Working for a symphony orchestra, I come across a lot of interesting characters. From the musicians who make up the orchestra to the patrons who attend our concerts, the full spectrum of humanity’s quirks are on full display.
But one of my favorite parts of my job is reading and writing about the people who wrote the music we perform today. From Beethoven’s hearing loss to Mozart’s mysterious patron requesting what would be his final Requiem, the real life stories of the composers whose genius birthed the greatest music we’ve ever known is often stranger than fiction.
For example, this past weekend, my orchestra performed a piece called Symphonie fantastique, by French composer Hector Berlioz. While the music itself is beautiful, haunting, and bewitching (especially the final movement), it is the story behind it that is the stuff novels are written from.
In 1827, Berlioz was a 24-year-old struggling composer in Paris. After attending a performance of Hamlet put on by a troupe of traveling English actors, he fell immediately in love with the play’s Ophelia, a beautiful young actress named Harriet Smithson. Berlioz wrote her countless love letters, to the point of filling her dressing room with them, but the actress, frightened of this obsessed
stalker’s fan’s attentions, never answered them.
For three years, Berlioz held on to his unrequited passion for a woman he had never met, despite becoming engaged to another young woman who ultimately broke it off (Berlioz actually planned to kill his former fiance and her mother, but got cold feet. That’s a story for ANOTHER day.). The composer eventually found an outlet by writing Symphonie fantastique, the story of a young artist in love with a beautiful woman. The artist attempts to kill himself through opium, instead producing a horrible vision in which the artist kills his beloved and is surrounded by a hideous throng of sorcerers and devils before he awakens (cheery stuff, eh?).
When the work premiered in 1832, Smithson just happened to be in the audience. Upon realizing the piece was written for her, and that Berlioz still loved her, she relented and met the composer the next day. Get this: Smithson and Berlioz ended up getting married a year later. Crazy, right? (FYI, they didn’t live happily ever after, since Berlioz didn’t speak English and Smithson didn’t speak French, and apparently Berlioz eventually realized that worshipping his lady love from afar was much more fun that actually living with her.)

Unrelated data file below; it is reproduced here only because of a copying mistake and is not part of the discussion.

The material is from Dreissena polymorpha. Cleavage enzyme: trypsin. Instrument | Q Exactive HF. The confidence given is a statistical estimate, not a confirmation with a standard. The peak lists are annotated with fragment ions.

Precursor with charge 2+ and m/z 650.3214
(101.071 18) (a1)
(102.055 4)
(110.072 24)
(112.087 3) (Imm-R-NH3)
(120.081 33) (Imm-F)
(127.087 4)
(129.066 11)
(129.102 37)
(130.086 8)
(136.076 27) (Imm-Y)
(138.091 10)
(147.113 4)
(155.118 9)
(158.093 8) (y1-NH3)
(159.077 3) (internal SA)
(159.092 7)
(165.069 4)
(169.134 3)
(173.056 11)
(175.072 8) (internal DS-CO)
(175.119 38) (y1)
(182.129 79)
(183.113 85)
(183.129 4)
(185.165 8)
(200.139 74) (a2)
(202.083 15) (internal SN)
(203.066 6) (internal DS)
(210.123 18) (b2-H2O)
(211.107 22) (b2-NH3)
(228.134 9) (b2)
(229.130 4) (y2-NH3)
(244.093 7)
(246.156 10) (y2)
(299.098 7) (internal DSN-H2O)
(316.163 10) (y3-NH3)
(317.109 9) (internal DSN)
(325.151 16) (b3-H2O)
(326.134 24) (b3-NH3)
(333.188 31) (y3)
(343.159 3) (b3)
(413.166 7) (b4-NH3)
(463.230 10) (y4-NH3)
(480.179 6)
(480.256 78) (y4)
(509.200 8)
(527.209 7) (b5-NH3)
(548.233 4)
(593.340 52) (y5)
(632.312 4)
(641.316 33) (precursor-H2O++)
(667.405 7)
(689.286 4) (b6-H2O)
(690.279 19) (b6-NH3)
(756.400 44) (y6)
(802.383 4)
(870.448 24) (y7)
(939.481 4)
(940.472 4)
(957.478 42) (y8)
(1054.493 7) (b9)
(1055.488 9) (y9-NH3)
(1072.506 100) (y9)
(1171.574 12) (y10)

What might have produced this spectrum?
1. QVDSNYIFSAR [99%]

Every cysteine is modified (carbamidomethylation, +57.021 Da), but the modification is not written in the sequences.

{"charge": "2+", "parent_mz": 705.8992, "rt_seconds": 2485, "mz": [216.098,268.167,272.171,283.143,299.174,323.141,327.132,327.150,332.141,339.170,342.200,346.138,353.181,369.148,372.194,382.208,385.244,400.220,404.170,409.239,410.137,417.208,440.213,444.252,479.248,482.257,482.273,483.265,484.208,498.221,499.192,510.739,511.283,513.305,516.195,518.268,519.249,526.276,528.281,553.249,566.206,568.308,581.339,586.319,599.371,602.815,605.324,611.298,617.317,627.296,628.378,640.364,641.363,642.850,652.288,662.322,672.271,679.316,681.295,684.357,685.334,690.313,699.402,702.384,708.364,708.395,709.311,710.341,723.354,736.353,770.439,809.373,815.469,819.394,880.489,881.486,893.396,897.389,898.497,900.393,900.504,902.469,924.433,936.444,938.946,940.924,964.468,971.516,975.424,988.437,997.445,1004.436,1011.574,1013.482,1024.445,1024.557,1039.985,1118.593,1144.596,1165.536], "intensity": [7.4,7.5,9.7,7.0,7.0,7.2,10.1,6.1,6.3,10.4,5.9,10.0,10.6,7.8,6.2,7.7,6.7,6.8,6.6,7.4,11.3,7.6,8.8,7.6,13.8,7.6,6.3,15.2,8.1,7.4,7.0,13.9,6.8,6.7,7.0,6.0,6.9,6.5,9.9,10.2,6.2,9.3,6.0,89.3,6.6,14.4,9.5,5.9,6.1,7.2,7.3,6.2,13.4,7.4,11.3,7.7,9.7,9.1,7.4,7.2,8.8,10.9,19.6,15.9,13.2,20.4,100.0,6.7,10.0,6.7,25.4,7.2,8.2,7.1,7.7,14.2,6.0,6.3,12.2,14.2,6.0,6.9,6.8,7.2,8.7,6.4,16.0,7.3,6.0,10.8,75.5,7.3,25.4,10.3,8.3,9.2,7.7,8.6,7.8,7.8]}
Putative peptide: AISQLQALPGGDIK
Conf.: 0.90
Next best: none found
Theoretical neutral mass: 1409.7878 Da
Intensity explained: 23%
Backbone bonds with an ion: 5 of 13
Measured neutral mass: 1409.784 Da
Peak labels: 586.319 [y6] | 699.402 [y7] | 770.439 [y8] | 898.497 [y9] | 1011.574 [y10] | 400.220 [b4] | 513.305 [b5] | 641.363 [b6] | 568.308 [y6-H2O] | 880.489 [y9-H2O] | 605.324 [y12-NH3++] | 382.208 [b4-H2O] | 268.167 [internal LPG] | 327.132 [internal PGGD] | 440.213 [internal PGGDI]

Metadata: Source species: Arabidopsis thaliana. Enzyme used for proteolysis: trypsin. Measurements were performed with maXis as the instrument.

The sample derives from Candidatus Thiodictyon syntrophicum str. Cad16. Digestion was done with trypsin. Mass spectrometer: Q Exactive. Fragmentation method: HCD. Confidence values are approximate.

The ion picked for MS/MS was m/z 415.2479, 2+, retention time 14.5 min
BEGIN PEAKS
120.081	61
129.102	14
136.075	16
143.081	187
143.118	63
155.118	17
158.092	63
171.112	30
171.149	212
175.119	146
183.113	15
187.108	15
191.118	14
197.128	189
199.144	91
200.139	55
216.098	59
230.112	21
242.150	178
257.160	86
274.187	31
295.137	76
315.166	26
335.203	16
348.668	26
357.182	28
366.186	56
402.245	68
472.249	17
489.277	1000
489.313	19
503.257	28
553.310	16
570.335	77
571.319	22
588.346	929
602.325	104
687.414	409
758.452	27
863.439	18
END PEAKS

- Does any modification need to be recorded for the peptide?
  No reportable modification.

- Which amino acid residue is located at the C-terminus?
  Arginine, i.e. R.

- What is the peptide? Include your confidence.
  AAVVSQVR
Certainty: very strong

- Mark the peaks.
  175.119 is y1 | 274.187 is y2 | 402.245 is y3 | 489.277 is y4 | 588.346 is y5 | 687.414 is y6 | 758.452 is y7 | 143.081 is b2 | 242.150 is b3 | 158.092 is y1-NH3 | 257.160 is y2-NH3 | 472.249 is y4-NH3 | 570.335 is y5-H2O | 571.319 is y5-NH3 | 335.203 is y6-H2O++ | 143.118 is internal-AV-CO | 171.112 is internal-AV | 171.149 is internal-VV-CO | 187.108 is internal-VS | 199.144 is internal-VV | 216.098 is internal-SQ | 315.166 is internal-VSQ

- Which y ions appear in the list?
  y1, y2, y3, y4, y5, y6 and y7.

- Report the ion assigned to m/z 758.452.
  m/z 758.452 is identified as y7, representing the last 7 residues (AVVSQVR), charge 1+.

Take another composer, Franz Liszt. Insanely talented as a pianist and composer, Liszt gave concerts across Europe, often four or five a week, and was showered with honors and adulations. A true showman who had a mesmerizing stage presence, Liszt’s audiences adored him. Women fought over silk handkerchiefs and velvet gloves that Liszt had worn. Broken piano strings from his concerts were made into bracelets. Swarming fans tried to attain locks of his hair, and even fought over his coffee dregs and cigar stumps. Women fainted and went into hysterics in his presence (kind of like the reception Elvis had in his day).
Medical professionals even coined a term for the hysteria in 1842: “Lisztomania.” Unlike “Beatlemania” of the ’60s, Lisztomania was believed to be an actual contagion, and doctors sought to immunize the public against it. Of course, Liszt was just the rock star of his day, and much like “Bieber Fever,” it died out when his popularity waned.
I just adore learning the stories behind classical masterpieces and the people who created them, much like finding out what inspired my favorite authors to write my favorite books. Since I’m writing a symphonic murder mystery, I’ve considered having a blog on my future website dedicated to anecdotes about composers. I’d love to call it The Decomposing Composer. What do you think?